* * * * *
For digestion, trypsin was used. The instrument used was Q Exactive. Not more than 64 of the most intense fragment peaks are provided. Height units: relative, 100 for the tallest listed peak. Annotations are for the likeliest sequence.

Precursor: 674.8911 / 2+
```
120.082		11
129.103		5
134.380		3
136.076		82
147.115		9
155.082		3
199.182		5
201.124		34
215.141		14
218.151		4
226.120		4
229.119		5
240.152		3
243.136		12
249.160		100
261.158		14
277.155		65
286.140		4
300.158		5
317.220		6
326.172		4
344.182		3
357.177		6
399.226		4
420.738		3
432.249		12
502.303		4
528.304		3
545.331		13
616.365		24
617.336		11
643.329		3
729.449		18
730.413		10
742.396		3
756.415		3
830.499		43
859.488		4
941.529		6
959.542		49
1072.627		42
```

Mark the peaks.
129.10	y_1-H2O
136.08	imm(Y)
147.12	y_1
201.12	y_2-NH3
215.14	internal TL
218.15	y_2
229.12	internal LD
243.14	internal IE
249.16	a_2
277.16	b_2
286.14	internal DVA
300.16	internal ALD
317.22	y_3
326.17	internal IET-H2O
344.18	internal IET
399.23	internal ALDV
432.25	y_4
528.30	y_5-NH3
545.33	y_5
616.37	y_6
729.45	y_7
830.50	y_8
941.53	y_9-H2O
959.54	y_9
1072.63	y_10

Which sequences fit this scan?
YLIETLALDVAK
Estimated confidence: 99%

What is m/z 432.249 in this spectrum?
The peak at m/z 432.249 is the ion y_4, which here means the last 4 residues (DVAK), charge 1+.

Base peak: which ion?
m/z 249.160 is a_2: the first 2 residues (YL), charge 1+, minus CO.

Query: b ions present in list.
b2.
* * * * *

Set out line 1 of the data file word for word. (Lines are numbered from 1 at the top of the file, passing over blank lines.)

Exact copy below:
For digestion, trypsin was used. The instrument used was Q Exactive. Not more than 64 of the most intense fragment peaks are provided. Height units: relative, 100 for the tallest listed peak. Annotations are for the likeliest sequence.